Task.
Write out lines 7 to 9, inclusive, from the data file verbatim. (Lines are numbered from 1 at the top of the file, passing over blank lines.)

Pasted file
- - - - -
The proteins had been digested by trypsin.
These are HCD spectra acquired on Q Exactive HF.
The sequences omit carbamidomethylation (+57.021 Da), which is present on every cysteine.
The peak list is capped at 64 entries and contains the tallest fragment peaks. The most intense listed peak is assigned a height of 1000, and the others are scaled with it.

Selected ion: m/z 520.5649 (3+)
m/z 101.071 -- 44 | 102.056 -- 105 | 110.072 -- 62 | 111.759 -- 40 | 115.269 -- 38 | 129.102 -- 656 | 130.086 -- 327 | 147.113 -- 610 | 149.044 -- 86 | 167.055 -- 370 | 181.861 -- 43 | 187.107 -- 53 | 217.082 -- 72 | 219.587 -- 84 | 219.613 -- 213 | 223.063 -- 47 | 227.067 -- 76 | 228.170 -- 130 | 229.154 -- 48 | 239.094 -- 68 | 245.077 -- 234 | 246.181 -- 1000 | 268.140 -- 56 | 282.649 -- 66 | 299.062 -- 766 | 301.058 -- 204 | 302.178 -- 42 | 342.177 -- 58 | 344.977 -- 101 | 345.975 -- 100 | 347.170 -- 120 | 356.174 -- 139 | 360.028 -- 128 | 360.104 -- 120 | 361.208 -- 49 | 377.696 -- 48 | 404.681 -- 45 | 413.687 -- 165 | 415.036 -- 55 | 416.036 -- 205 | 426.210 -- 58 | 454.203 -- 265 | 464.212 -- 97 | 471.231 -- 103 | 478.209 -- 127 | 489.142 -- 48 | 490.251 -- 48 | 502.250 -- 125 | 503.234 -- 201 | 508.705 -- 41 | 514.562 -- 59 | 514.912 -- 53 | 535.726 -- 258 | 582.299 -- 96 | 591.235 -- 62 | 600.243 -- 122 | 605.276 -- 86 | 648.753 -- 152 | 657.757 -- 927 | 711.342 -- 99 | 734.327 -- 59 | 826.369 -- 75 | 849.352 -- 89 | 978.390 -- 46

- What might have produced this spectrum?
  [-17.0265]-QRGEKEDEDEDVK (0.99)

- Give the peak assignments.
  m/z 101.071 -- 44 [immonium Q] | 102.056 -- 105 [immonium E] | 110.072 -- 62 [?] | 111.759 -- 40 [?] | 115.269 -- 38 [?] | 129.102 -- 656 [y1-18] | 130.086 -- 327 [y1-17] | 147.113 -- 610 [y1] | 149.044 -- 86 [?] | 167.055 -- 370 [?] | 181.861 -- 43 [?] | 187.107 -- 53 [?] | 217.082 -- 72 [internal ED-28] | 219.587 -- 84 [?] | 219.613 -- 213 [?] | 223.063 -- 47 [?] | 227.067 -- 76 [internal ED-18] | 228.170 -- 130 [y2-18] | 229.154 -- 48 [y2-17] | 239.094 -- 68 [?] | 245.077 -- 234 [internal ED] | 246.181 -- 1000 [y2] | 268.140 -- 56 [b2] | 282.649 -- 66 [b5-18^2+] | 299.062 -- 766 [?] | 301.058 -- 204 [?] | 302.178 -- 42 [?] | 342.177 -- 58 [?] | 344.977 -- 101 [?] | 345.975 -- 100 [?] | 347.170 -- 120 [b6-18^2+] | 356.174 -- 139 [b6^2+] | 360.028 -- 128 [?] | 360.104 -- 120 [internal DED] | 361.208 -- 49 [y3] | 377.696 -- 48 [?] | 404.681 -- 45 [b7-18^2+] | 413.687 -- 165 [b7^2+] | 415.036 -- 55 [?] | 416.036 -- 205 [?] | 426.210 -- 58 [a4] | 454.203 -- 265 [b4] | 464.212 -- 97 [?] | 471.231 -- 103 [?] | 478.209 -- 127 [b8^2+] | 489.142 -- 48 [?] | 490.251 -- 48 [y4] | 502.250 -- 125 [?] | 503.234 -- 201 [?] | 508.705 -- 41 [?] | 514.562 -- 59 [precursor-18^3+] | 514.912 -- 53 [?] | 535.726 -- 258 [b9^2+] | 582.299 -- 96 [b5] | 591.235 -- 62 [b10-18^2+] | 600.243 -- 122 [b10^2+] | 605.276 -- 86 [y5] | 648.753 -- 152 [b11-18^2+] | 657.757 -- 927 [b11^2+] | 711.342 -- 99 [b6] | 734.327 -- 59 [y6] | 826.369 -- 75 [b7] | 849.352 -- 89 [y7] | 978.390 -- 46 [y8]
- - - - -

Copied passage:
- What might have produced this spectrum?
  [-17.0265]-QRGEKEDEDEDVK (0.99)

- Give the peak assignments.